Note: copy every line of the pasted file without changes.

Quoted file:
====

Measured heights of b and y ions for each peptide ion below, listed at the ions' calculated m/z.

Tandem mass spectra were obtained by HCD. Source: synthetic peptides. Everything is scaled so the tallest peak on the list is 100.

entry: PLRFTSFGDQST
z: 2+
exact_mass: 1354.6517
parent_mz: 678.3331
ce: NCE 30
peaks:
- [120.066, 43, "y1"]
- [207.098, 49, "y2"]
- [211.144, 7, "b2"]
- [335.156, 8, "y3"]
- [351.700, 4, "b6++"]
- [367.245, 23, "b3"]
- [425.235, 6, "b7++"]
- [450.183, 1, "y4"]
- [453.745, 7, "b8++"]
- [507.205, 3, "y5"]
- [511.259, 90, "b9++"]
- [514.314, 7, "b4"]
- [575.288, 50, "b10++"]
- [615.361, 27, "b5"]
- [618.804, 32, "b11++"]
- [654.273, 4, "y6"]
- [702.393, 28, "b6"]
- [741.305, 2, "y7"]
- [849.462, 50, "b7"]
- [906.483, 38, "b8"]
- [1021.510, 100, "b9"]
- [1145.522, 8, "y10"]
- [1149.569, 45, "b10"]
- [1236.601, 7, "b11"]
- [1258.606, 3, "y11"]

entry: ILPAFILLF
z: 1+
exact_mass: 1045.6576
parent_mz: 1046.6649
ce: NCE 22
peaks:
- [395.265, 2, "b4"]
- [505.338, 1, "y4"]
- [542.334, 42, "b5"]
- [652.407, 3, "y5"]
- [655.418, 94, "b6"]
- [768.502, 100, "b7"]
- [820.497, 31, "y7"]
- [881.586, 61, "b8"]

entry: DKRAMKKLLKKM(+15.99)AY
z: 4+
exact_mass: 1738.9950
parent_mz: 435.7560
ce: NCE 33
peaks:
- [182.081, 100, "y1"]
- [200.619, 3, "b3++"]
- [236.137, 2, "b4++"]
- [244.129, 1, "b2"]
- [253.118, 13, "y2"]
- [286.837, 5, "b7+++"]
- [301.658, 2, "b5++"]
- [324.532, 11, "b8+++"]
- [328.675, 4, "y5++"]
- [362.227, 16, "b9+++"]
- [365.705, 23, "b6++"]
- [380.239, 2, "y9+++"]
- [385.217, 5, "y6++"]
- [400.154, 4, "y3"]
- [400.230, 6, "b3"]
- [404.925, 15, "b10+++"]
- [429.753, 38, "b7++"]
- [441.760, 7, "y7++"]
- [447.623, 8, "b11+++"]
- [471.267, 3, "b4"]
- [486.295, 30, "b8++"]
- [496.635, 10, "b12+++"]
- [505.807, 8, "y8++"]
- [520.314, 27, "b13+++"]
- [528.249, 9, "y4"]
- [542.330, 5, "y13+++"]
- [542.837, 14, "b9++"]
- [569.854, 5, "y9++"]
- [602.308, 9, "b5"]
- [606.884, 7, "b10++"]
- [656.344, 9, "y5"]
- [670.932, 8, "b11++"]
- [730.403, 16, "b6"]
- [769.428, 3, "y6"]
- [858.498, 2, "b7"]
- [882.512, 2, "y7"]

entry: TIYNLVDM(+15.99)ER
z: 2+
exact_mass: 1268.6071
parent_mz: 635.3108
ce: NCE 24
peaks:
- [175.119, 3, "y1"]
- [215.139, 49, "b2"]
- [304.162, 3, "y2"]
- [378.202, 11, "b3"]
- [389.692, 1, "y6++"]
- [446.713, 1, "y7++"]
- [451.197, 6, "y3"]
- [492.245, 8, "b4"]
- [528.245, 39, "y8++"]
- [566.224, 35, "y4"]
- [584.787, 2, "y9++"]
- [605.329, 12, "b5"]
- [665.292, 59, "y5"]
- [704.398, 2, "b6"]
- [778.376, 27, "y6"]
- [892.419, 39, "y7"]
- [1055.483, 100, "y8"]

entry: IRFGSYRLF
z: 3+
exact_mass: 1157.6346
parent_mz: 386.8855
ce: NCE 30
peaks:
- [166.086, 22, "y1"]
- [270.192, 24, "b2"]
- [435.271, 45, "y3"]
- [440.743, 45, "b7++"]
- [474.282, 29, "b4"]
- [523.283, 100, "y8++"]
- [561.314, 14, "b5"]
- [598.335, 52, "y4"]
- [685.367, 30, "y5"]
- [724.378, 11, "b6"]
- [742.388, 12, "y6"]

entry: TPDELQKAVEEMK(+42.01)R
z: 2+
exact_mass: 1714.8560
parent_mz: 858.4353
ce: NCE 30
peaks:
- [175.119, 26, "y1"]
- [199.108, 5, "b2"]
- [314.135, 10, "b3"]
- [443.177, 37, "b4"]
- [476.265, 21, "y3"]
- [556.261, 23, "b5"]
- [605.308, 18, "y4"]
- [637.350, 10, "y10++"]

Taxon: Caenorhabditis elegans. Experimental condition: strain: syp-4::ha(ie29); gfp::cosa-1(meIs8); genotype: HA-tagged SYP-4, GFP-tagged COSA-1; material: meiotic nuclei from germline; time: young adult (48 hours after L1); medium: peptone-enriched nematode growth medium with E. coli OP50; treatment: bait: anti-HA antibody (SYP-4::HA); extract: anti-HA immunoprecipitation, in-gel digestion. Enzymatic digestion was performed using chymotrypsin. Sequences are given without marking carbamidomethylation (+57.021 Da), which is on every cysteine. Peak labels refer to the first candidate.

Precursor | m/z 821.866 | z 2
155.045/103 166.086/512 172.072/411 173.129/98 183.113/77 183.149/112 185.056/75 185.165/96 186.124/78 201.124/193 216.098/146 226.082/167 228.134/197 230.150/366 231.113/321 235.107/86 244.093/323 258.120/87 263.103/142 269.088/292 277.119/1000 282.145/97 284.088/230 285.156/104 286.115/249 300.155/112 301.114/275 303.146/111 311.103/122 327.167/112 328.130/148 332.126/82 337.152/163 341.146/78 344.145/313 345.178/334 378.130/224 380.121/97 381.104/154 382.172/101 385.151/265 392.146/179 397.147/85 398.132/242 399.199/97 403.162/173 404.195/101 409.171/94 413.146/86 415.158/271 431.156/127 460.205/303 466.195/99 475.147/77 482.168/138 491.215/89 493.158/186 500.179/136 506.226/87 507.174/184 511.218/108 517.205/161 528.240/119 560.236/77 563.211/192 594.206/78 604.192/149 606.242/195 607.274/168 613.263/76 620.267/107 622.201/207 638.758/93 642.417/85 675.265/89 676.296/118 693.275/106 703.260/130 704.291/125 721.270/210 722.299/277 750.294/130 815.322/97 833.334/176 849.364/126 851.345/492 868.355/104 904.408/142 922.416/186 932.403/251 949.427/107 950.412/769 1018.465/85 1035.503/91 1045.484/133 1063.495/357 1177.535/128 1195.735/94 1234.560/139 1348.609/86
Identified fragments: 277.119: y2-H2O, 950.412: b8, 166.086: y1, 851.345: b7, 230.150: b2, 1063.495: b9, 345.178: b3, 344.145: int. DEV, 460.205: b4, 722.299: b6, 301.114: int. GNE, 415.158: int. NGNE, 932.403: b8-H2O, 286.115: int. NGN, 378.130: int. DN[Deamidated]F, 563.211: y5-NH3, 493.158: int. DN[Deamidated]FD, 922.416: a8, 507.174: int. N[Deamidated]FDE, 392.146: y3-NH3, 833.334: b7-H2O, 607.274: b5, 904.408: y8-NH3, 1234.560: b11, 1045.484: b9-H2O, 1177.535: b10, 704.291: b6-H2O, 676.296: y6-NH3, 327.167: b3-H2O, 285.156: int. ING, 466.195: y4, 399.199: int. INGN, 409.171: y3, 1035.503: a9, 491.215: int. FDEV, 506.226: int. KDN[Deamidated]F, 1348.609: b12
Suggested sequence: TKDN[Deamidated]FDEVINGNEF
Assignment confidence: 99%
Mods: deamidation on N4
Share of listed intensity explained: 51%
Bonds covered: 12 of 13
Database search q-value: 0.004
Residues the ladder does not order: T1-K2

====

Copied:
Measured heights of b and y ions for each peptide ion below, listed at the ions' calculated m/z.

Tandem mass spectra were obtained by HCD. Source: synthetic peptides. Everything is scaled so the tallest peak on the list is 100.

entry: PLRFTSFGDQST
z: 2+
exact_mass: 1354.6517
parent_mz: 678.3331
ce: NCE 30
peaks:
- [120.066, 43, "y1"]
- [207.098, 49, "y2"]
- [211.144, 7, "b2"]
- [335.156, 8, "y3"]
- [351.700, 4, "b6++"]
- [367.245, 23, "b3"]
- [425.235, 6, "b7++"]
- [450.183, 1, "y4"]
- [453.745, 7, "b8++"]
- [507.205, 3, "y5"]
- [511.259, 90, "b9++"]
- [514.314, 7, "b4"]
- [575.288, 50, "b10++"]
- [615.361, 27, "b5"]
- [618.804, 32, "b11++"]
- [654.273, 4, "y6"]
- [702.393, 28, "b6"]
- [741.305, 2, "y7"]
- [849.462, 50, "b7"]
- [906.483, 38, "b8"]
- [1021.510, 100, "b9"]
- [1145.522, 8, "y10"]
- [1149.569, 45, "b10"]
- [1236.601, 7, "b11"]
- [1258.606, 3, "y11"]

entry: ILPAFILLF
z: 1+
exact_mass: 1045.6576
parent_mz: 1046.6649
ce: NCE 22
peaks:
- [395.265, 2, "b4"]
- [505.338, 1, "y4"]
- [542.334, 42, "b5"]
- [652.407, 3, "y5"]
- [655.418, 94, "b6"]
- [768.502, 100, "b7"]
- [820.497, 31, "y7"]
- [881.586, 61, "b8"]

entry: DKRAMKKLLKKM(+15.99)AY
z: 4+
exact_mass: 1738.9950
parent_mz: 435.7560
ce: NCE 33
peaks:
- [182.081, 100, "y1"]
- [200.619, 3, "b3++"]
- [236.137, 2, "b4++"]
- [244.129, 1, "b2"]
- [253.118, 13, "y2"]
- [286.837, 5, "b7+++"]
- [301.658, 2, "b5++"]
- [324.532, 11, "b8+++"]
- [328.675, 4, "y5++"]
- [362.227, 16, "b9+++"]
- [365.705, 23, "b6++"]
- [380.239, 2, "y9+++"]
- [385.217, 5, "y6++"]
- [400.154, 4, "y3"]
- [400.230, 6, "b3"]
- [404.925, 15, "b10+++"]
- [429.753, 38, "b7++"]
- [441.760, 7, "y7++"]
- [447.623, 8, "b11+++"]
- [471.267, 3, "b4"]
- [486.295, 30, "b8++"]
- [496.635, 10, "b12+++"]
- [505.807, 8, "y8++"]
- [520.314, 27, "b13+++"]
- [528.249, 9, "y4"]
- [542.330, 5, "y13+++"]
- [542.837, 14, "b9++"]
- [569.854, 5, "y9++"]
- [602.308, 9, "b5"]
- [606.884, 7, "b10++"]
- [656.344, 9, "y5"]
- [670.932, 8, "b11++"]
- [730.403, 16, "b6"]
- [769.428, 3, "y6"]
- [858.498, 2, "b7"]
- [882.512, 2, "y7"]

entry: TIYNLVDM(+15.99)ER
z: 2+
exact_mass: 1268.6071
parent_mz: 635.3108
ce: NCE 24
peaks:
- [175.119, 3, "y1"]
- [215.139, 49, "b2"]
- [304.162, 3, "y2"]
- [378.202, 11, "b3"]
- [389.692, 1, "y6++"]
- [446.713, 1, "y7++"]
- [451.197, 6, "y3"]
- [492.245, 8, "b4"]
- [528.245, 39, "y8++"]
- [566.224, 35, "y4"]
- [584.787, 2, "y9++"]
- [605.329, 12, "b5"]
- [665.292, 59, "y5"]
- [704.398, 2, "b6"]
- [778.376, 27, "y6"]
- [892.419, 39, "y7"]
- [1055.483, 100, "y8"]

entry: IRFGSYRLF
z: 3+
exact_mass: 1157.6346
parent_mz: 386.8855
ce: NCE 30
peaks:
- [166.086, 22, "y1"]
- [270.192, 24, "b2"]
- [435.271, 45, "y3"]
- [440.743, 45, "b7++"]
- [474.282, 29, "b4"]
- [523.283, 100, "y8++"]
- [561.314, 14, "b5"]
- [598.335, 52, "y4"]
- [685.367, 30, "y5"]
- [724.378, 11, "b6"]
- [742.388, 12, "y6"]

entry: TPDELQKAVEEMK(+42.01)R
z: 2+
exact_mass: 1714.8560
parent_mz: 858.4353
ce: NCE 30
peaks:
- [175.119, 26, "y1"]
- [199.108, 5, "b2"]
- [314.135, 10, "b3"]
- [443.177, 37, "b4"]
- [476.265, 21, "y3"]
- [556.261, 23, "b5"]
- [605.308, 18, "y4"]
- [637.350, 10, "y10++"]

Taxon: Caenorhabditis elegans. Experimental condition: strain: syp-4::ha(ie29); gfp::cosa-1(meIs8); genotype: HA-tagged SYP-4, GFP-tagged COSA-1; material: meiotic nuclei from germline; time: young adult (48 hours after L1); medium: peptone-enriched nematode growth medium with E. coli OP50; treatment: bait: anti-HA antibody (SYP-4::HA); extract: anti-HA immunoprecipitation, in-gel digestion. Enzymatic digestion was performed using chymotrypsin. Sequences are given without marking carbamidomethylation (+57.021 Da), which is on every cysteine. Peak labels refer to the first candidate.

Precursor | m/z 821.866 | z 2
155.045/103 166.086/512 172.072/411 173.129/98 183.113/77 183.149/112 185.056/75 185.165/96 186.124/78 201.124/193 216.098/146 226.082/167 228.134/197 230.150/366 231.113/321 235.107/86 244.093/323 258.120/87 263.103/142 269.088/292 277.119/1000 282.145/97 284.088/230 285.156/104 286.115/249 300.155/112 301.114/275 303.146/111 311.103/122 327.167/112 328.130/148 332.126/82 337.152/163 341.146/78 344.145/313 345.178/334 378.130/224 380.121/97 381.104/154 382.172/101 385.151/265 392.146/179 397.147/85 398.132/242 399.199/97 403.162/173 404.195/101 409.171/94 413.146/86 415.158/271 431.156/127 460.205/303 466.195/99 475.147/77 482.168/138 491.215/89 493.158/186 500.179/136 506.226/87 507.174/184 511.218/108 517.205/161 528.240/119 560.236/77 563.211/192 594.206/78 604.192/149 606.242/195 607.274/168 613.263/76 620.267/107 622.201/207 638.758/93 642.417/85 675.265/89 676.296/118 693.275/106 703.260/130 704.291/125 721.270/210 722.299/277 750.294/130 815.322/97 833.334/176 849.364/126 851.345/492 868.355/104 904.408/142 922.416/186 932.403/251 949.427/107 950.412/769 1018.465/85 1035.503/91 1045.484/133 1063.495/357 1177.535/128 1195.735/94 1234.560/139 1348.609/86
Identified fragments: 277.119: y2-H2O, 950.412: b8, 166.086: y1, 851.345: b7, 230.150: b2, 1063.495: b9, 345.178: b3, 344.145: int. DEV, 460.205: b4, 722.299: b6, 301.114: int. GNE, 415.158: int. NGNE, 932.403: b8-H2O, 286.115: int. NGN, 378.130: int. DN[Deamidated]F, 563.211: y5-NH3, 493.158: int. DN[Deamidated]FD, 922.416: a8, 507.174: int. N[Deamidated]FDE, 392.146: y3-NH3, 833.334: b7-H2O, 607.274: b5, 904.408: y8-NH3, 1234.560: b11, 1045.484: b9-H2O, 1177.535: b10, 704.291: b6-H2O, 676.296: y6-NH3, 327.167: b3-H2O, 285.156: int. ING, 466.195: y4, 399.199: int. INGN, 409.171: y3, 1035.503: a9, 491.215: int. FDEV, 506.226: int. KDN[Deamidated]F, 1348.609: b12
Suggested sequence: TKDN[Deamidated]FDEVINGNEF
Assignment confidence: 99%
Mods: deamidation on N4
Share of listed intensity explained: 51%
Bonds covered: 12 of 13
Database search q-value: 0.004
Residues the ladder does not order: T1-K2